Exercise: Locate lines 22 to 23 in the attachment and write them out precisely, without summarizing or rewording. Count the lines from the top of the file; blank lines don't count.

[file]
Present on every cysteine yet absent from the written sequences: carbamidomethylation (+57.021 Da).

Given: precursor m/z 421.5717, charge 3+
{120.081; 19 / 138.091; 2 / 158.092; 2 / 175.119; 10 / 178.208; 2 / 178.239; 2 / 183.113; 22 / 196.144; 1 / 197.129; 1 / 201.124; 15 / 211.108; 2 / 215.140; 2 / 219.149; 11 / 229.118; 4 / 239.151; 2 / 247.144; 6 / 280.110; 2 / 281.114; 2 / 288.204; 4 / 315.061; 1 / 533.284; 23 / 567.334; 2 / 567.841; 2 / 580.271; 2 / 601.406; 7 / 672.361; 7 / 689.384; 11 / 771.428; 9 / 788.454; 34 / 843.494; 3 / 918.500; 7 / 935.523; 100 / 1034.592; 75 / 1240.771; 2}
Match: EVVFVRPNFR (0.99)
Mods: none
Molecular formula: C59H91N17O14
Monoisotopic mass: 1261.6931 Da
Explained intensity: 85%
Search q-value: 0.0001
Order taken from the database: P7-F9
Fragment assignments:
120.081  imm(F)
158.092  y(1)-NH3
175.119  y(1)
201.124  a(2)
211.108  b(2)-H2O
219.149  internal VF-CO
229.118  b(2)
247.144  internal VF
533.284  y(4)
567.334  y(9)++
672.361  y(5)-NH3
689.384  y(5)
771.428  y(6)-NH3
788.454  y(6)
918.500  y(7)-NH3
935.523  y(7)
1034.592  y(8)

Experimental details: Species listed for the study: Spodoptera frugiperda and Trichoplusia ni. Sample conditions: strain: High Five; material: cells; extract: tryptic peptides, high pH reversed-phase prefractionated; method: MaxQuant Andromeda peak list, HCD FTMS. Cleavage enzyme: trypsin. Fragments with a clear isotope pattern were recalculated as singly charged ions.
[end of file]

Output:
672.361  y(5)-NH3
689.384  y(5)